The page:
Born 1960 in Emmeloord, The Netherlands Lives and works in Yogyakarta, Indonesia

Dutch artist Mella Jaarsma lives and works in Yogyakarta, Indonesia, and is perhaps best known for her elaborate costumes made from an array of unusual materials including emblems, animal skins, horns and bark. Often shroud-like in appearance, Jaarsma’s costumes cloak the body and face, save for small openings that reveal the eyes or expose other body parts. Drawing associations to the Muslim veil, Jaarsma symbolically explores sensitive metaphors associated with race, sexuality and authenticity while simultaneously deconstructing identity and placing emphasis on questions relating to ethnicity, gender politics, belief systems and individuality.

At the Embassy of Spirits Jaarsma presents a new series of 12 costumes featured in an installation entitled Dogwalk, 2015–16, a parody of the more familiar term, ‘catwalk’. Using the skins of cows, sheep and goats sacrificed for Islamic rituals or celebrations in predominantly Muslim Indonesia, Jaarsma has made the costumes as though the animals are dogs – creatures that are viewed as unclean and haram (forbidden or proscribed by Islamic law). The often contradictory attitudes towards different creatures – love/hate, repel/attract, pest/pet – is a key focus of Dogwalk.

Responding to the warp and weft of ikat textiles, traditional Indonesian fabrics often used to create ritual objects and prestigious garments, Jaarsma’s practice has strong connections to the animistic belief systems inherent to different cultures and religions, ideologies that have largely been marginalised by dominant religious structures in Indonesia. The artist considers the origins of forces that change and shape the world through a close examination of the relationships between humans and animals, with a particular focus on a mythological entity known as the ‘trickster’. Appearing in the traditional folklore of many different cultures, trickster deities are often represented as a messenger, operating as a conduit between the world of humans and the domain of the gods. Frequently appearing as shape-shifters, many tricksters are able to assume animal form and are thought to delight in causing trouble, playing pranks on gods and humans alike. While their mischievous disregard for law and order is often regarded as sinister or wicked, tricksters can also be positive entities, deliberately creating disruption and chaos in order to generate change and transformation.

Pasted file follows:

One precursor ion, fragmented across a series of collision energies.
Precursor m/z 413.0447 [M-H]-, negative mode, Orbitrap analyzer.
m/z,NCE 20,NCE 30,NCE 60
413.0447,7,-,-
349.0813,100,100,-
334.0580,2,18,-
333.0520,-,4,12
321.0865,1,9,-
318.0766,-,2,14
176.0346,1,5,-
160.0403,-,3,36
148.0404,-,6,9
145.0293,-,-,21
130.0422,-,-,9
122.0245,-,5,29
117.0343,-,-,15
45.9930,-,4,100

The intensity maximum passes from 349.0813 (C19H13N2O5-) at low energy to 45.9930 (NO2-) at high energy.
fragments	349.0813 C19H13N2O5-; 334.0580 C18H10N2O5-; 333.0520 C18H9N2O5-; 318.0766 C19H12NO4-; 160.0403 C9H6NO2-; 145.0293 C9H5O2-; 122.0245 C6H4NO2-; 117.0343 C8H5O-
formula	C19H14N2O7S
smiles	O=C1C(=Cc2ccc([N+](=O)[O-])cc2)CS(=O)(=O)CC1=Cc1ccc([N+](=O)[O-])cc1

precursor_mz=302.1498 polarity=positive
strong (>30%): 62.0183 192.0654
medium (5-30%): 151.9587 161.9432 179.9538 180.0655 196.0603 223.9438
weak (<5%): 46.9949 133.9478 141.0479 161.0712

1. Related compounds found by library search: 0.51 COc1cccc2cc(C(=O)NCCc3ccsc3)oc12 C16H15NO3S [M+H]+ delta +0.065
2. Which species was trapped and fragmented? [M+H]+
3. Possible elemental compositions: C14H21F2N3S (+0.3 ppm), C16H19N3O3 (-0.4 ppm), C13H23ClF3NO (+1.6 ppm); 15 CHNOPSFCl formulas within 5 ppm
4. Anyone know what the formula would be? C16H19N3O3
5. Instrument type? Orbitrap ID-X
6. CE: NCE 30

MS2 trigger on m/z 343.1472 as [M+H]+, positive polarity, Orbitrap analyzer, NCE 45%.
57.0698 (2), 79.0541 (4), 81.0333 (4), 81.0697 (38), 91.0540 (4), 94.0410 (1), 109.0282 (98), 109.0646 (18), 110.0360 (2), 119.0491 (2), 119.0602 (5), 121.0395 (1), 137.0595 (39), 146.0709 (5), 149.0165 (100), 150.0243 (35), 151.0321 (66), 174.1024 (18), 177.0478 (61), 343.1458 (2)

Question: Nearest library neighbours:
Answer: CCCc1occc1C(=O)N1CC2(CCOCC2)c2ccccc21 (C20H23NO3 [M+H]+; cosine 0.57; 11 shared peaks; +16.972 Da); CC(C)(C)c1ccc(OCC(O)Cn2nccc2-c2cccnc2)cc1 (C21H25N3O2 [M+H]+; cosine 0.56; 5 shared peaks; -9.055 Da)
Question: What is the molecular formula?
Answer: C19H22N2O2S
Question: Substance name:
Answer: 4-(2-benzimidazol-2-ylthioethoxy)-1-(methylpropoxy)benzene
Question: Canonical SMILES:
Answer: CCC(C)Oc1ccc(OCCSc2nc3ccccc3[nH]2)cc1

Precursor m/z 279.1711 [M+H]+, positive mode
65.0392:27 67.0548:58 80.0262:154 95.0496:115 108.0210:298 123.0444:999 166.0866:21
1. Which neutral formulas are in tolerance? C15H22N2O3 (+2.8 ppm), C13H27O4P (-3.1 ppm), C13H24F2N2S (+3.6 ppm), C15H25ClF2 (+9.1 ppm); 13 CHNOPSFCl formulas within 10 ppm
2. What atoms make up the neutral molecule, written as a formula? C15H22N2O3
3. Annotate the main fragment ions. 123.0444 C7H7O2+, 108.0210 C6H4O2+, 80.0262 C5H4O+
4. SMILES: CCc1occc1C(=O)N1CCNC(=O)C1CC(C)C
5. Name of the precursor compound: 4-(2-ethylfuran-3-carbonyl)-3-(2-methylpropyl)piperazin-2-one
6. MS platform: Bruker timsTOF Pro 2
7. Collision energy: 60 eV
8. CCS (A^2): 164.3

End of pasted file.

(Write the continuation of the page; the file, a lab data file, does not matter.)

For Jaarsma, the bond between humans and animals, dogs in particular, is emblematic of some of the behavioural characteristics associated with the trickster. In Dogwalk, her sculptural costumes appear as human-animal hybrids, evoking the shape-shifting deities that manipulate and deceive, bringing about chaotic circumstances that act as a catalyst for creativity, invention and innovation.

Recent solo exhibitions of Mella Jaarsma’s work include, ‘Slicing Time/ Potong Waktu’, Nadi Gallery, Jakarta (2014); ‘Truth, Lies and Senses’, Lawangwangi Creative Space, Bandung (2012); and ‘The Fitting Room’, National Gallery, Jakarta (2009). The artist has participated in several significant group exhibitions including, ‘Fashion as Social Energy’, Palazzo Morando, Costume Moda Imagine, Milan (2015); ‘The Roving Eye: Contemporary Art from Southeast Asia’, ARTER, Istanbul (2014); and ‘Medium at Large’, Singapore Art Museum (2014).